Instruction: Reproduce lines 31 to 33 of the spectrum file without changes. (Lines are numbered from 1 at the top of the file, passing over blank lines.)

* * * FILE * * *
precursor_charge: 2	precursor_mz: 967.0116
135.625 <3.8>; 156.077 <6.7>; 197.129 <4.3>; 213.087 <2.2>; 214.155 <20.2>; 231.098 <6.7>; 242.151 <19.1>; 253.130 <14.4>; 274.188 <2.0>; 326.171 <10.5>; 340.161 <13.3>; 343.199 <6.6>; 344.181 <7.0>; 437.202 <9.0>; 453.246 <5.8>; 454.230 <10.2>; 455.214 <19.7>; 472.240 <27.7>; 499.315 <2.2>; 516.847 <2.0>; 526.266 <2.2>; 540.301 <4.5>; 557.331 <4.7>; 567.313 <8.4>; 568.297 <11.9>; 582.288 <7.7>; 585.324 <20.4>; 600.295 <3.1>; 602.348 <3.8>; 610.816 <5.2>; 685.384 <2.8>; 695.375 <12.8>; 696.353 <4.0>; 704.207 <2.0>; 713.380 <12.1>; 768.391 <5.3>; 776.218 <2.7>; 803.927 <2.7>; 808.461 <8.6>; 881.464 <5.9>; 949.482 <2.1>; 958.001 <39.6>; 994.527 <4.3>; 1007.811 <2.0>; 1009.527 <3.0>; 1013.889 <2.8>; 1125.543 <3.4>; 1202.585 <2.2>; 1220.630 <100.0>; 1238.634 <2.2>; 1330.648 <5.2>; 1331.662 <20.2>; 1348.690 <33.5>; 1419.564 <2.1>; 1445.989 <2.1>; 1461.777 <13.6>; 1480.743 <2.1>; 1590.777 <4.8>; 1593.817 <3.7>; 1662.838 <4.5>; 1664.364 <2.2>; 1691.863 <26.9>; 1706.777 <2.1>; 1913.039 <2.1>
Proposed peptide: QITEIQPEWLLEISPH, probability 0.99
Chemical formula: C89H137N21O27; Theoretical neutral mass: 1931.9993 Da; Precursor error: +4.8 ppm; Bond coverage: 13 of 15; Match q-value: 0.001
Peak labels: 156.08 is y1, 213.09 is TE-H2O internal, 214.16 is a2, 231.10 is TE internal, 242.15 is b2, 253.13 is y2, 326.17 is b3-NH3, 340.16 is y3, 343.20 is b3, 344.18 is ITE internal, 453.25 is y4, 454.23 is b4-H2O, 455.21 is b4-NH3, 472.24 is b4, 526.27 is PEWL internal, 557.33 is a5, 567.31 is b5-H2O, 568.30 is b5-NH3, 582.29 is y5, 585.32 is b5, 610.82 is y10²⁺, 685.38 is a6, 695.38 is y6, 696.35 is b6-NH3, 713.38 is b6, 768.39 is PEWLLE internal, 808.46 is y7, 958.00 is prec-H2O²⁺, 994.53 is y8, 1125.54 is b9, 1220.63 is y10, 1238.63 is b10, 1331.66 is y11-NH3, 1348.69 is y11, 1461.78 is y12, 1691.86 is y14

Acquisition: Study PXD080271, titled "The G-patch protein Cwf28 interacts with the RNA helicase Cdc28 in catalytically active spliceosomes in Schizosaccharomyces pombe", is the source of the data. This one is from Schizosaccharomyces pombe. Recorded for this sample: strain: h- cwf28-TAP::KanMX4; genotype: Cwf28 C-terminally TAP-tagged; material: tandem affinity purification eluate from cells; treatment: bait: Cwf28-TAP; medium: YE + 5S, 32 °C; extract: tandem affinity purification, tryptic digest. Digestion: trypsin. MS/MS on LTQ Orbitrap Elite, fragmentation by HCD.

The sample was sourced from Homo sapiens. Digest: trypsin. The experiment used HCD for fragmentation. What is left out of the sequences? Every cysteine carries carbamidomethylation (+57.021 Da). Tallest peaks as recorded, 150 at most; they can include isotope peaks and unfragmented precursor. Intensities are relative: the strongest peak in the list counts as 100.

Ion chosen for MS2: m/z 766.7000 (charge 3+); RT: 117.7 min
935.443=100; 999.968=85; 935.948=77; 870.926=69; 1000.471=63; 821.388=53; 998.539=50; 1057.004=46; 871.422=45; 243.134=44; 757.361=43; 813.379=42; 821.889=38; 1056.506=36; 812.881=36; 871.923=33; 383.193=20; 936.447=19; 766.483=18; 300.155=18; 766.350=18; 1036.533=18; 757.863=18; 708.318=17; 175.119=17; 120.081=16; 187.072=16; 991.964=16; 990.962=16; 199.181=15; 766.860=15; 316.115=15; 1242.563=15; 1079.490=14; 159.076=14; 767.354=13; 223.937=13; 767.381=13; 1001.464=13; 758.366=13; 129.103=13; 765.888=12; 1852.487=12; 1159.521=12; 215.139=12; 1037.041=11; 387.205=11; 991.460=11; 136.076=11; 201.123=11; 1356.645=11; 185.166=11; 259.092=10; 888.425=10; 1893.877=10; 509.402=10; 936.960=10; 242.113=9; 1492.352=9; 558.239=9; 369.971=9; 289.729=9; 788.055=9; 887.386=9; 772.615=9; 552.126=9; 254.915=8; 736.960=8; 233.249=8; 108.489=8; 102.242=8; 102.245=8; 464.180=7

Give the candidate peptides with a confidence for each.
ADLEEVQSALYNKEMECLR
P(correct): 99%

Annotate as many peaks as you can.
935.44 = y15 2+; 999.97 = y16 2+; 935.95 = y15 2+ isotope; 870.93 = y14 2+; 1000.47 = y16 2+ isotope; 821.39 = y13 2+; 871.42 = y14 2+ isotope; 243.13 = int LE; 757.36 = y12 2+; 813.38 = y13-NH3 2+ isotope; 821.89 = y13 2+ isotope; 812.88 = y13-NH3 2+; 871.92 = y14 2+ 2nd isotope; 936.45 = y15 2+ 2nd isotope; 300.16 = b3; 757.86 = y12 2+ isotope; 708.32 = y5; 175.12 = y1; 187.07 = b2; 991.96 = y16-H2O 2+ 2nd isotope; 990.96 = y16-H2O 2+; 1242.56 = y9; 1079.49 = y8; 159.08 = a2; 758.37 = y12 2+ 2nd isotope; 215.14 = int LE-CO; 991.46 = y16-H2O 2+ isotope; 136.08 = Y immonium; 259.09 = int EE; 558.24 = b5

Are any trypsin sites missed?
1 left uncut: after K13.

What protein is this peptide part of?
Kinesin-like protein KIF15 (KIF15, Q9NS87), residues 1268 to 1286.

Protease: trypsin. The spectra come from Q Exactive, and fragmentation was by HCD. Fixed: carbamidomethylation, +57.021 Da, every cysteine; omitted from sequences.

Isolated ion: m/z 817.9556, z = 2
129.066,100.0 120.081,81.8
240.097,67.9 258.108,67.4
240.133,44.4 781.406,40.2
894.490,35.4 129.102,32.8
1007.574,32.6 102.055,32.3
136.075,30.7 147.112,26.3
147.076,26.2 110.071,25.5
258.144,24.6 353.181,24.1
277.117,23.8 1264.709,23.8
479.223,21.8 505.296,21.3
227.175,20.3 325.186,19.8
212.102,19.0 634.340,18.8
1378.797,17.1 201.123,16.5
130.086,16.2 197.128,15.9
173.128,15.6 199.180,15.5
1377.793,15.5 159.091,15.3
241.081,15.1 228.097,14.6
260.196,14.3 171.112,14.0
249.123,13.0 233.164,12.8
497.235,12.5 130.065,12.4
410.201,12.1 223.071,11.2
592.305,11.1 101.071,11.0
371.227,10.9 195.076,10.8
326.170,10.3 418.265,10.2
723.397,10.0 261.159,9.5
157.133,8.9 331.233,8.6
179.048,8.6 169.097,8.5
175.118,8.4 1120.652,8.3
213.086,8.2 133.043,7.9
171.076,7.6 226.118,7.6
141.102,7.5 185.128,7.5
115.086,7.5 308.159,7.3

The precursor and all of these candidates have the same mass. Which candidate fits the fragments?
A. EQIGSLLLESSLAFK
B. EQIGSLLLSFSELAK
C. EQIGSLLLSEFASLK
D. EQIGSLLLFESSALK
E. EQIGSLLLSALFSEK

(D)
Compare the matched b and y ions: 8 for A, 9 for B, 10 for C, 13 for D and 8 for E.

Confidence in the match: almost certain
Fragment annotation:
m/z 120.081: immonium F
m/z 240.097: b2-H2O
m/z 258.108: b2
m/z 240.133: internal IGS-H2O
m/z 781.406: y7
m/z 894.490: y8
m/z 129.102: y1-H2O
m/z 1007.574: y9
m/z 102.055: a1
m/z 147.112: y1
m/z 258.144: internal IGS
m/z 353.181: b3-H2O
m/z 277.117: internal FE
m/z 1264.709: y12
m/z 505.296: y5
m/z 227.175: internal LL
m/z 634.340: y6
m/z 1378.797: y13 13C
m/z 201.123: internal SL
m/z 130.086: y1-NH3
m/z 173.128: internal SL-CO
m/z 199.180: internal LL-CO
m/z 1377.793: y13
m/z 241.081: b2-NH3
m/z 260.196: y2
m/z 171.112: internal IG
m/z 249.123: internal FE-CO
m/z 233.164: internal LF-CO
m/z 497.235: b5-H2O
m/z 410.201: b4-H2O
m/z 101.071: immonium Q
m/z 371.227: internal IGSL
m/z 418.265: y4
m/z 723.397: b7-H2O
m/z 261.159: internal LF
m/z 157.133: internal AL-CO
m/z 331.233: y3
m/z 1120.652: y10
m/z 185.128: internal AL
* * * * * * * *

227.175,20.3 325.186,19.8
212.102,19.0 634.340,18.8
1378.797,17.1 201.123,16.5